I'm still wondering if you put all project documents into a folder and changed the permissions to view only, would this work? Ultimately, you could build new projects from released assemblies and cut design time down. Seems like released assemblies need to be in their own folders so you can manage access but what happens to all the linked part studios and assemblies? Could this be one folder called "archive" and you move assemblies in/out of it. What about the supporting part studios and sub-assemblies? In the very beginning of OS, they didn't want folders but the file based folks kept asking for them. I'm not sure how they should be used.

    The current project I'm working on will need to track what gets shipped to each company because it's going to be unlikely that every customer wants a standard release? How do I build that project that tracks what gets shipped to a customer? And then, the customer wants an upgrade in the future? How do I add this to a project's structure? Is this a customer centric project structure?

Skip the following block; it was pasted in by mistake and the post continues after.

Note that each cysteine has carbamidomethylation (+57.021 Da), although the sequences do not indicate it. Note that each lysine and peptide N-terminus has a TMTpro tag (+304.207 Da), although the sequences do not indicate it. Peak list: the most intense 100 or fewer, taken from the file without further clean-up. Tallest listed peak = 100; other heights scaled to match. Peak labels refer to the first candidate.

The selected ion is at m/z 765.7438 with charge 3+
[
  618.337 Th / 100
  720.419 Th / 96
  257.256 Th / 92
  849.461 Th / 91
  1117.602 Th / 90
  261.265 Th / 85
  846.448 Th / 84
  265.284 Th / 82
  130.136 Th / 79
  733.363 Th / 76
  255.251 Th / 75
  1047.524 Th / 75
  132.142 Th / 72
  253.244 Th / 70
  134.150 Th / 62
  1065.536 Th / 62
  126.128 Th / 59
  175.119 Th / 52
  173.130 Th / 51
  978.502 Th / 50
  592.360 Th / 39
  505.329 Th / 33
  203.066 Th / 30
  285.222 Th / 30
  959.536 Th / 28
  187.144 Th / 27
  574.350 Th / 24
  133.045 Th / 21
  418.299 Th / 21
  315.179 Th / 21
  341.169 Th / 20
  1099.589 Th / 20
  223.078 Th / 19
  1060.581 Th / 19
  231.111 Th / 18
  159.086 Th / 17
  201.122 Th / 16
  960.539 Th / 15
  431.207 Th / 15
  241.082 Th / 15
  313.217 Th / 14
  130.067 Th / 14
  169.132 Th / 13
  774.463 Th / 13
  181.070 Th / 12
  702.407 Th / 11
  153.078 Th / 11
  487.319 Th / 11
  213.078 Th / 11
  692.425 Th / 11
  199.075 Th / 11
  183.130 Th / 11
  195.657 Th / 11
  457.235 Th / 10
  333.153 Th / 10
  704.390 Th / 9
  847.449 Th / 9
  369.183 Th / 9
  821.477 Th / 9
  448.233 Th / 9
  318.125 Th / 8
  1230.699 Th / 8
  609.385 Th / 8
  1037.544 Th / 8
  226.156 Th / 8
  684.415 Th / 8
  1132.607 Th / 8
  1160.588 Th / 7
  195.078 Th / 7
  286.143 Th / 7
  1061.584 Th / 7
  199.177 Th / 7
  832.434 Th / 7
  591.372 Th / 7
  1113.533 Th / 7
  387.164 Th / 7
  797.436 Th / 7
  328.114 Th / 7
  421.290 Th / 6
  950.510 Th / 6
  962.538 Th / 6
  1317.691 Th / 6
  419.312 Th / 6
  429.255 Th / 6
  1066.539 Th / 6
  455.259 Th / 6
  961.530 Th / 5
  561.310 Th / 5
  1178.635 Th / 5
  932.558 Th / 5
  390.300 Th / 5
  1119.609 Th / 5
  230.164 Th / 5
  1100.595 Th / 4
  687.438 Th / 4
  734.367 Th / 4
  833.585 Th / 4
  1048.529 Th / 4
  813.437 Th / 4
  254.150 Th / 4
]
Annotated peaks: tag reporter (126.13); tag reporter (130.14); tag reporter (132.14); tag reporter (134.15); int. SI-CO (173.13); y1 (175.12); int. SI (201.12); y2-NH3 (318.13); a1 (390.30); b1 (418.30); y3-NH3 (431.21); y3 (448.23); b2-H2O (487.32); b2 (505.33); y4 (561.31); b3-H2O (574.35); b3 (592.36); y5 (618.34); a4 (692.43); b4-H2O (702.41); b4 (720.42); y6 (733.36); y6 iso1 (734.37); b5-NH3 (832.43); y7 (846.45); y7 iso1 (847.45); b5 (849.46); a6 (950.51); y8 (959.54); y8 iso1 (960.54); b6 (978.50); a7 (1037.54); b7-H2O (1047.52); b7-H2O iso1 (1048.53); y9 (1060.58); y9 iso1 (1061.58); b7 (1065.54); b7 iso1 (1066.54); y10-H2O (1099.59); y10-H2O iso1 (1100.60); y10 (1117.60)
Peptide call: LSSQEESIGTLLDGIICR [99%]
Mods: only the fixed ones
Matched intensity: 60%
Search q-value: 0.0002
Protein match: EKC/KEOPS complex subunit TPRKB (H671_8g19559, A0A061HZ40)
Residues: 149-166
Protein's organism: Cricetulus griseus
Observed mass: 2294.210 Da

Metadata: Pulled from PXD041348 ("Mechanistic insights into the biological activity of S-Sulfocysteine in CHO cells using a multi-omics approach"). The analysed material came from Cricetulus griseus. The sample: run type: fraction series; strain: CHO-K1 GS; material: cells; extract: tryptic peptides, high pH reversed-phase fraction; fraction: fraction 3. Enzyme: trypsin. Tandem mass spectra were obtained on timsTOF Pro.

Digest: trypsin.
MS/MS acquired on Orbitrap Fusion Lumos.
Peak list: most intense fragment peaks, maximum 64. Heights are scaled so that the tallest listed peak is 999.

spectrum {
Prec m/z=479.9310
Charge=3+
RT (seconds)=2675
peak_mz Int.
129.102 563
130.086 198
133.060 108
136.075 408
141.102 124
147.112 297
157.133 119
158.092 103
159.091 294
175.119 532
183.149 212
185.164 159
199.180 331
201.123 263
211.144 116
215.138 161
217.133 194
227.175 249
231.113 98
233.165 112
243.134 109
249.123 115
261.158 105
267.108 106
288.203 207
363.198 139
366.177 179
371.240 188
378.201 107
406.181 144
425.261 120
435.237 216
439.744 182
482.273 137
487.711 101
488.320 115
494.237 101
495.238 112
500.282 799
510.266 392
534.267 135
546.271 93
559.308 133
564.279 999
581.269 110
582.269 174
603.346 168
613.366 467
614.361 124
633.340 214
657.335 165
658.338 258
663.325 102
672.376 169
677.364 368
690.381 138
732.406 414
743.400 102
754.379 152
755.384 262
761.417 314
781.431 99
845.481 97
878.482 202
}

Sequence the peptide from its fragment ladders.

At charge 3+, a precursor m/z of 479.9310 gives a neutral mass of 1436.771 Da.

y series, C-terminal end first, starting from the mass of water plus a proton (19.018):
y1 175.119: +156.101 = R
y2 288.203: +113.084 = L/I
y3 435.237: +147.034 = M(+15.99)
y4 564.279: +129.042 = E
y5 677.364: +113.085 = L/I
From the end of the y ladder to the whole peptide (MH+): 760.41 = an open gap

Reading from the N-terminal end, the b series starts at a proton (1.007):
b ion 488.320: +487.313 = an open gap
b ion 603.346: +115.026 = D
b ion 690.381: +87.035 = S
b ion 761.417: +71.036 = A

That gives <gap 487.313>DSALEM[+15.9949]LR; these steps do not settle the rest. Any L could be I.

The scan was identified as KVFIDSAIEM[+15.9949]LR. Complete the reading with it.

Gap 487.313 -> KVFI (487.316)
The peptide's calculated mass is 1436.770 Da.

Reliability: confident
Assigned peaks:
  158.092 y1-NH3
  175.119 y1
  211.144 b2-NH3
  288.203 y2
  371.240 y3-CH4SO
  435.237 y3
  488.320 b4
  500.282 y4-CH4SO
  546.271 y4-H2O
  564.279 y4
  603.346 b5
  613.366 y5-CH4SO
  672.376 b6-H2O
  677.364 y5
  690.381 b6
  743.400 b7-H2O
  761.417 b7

The immutable state seems to be elusive and constantly changing in OS. Please let us know what you figure out.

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    ben_partouchben_partouch Member Posts: 113 PRO
    Excuse my ignorance here but how do you create a project? (I'm a pro user)
    Not sure what I'm missing.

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    _anton_anton Member, Onshape Employees Posts: 292
    ^ Projects are an enterprise feature.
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    billy2billy2 Member, OS Professional, Mentor, Developers, User Group Leader Posts: 2,022 PRO
    edited May 15
    @ben_partouch pro users have teams which is fine for smaller companies. If you're in a larger company with many departments: purchasing, incoming inspection, manufacturing and the classification of where a project is at: r&d, production; you can set up projects to handle the many departments & phases for a project with permissions.

    Projects is too much to setup for my little company and I'll be happy to set teams up correctly.

    Cloud hell is controlled by permissions and not file management. It's a different way of thinking. I'm not sure there is a solution yet. @S1mon created a project using release & publishing which seemed to solve the issue with immutability. I'd start there.

    How do you control who has permissions? Projects, teams, folders, documents, assemblies, part studios or parts?

    Currently my project is one document, I have very few assemblies and I have a ton of vendor parts that I want to control in a library.